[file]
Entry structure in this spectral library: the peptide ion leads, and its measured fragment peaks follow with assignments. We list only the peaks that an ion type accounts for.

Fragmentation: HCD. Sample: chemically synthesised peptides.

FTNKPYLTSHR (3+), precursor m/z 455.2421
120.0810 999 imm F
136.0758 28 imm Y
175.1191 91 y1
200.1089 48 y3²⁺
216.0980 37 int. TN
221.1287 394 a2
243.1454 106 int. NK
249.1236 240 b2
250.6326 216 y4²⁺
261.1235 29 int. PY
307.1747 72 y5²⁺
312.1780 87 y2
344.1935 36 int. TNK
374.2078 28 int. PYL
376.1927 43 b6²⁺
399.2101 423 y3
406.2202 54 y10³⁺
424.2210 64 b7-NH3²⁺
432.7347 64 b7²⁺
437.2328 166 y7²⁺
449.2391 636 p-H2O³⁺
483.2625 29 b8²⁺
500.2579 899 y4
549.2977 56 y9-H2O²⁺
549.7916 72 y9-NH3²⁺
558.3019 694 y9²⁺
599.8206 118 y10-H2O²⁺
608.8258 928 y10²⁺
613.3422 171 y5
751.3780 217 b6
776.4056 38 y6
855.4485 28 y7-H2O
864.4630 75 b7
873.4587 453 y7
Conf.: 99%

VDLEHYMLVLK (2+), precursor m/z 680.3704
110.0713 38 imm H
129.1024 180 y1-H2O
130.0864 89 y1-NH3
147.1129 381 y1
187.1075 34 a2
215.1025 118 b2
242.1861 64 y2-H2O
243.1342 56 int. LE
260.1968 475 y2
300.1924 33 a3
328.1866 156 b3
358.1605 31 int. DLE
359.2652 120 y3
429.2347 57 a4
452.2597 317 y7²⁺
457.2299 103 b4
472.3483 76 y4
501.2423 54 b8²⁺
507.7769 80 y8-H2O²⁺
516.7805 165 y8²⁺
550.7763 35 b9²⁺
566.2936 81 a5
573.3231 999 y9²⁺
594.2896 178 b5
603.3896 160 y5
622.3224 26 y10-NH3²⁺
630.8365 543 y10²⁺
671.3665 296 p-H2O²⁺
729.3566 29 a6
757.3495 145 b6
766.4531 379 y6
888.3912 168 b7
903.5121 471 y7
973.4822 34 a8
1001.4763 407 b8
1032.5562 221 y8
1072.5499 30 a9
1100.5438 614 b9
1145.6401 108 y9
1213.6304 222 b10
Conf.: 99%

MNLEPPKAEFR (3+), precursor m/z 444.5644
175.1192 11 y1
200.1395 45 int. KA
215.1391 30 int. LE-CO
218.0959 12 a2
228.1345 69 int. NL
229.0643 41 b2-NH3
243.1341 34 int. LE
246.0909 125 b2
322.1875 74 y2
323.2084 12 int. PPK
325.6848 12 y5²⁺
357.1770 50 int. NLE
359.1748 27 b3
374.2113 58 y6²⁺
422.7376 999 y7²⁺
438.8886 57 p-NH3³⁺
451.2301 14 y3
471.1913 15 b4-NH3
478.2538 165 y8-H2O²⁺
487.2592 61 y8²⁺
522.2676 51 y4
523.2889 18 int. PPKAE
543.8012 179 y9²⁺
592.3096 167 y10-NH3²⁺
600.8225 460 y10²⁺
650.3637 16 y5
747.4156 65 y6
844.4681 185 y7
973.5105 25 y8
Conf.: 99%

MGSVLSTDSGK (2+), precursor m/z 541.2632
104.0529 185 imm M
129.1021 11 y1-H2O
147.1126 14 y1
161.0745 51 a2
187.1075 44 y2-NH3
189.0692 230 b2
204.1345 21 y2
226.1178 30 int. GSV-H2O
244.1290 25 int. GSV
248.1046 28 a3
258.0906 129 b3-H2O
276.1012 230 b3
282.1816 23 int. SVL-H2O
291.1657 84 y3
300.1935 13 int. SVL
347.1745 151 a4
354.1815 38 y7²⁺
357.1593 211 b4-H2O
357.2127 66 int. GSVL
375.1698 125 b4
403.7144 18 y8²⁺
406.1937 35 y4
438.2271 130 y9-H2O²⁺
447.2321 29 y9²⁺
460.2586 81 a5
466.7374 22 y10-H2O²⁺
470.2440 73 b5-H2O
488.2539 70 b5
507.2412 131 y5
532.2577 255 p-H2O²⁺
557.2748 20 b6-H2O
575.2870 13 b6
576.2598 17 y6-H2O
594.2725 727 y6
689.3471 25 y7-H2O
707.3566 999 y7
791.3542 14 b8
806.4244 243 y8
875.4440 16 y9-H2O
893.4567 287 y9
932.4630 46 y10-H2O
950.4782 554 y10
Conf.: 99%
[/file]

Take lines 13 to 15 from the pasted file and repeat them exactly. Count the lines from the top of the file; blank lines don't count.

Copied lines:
261.1235 29 int. PY
307.1747 72 y5²⁺
312.1780 87 y2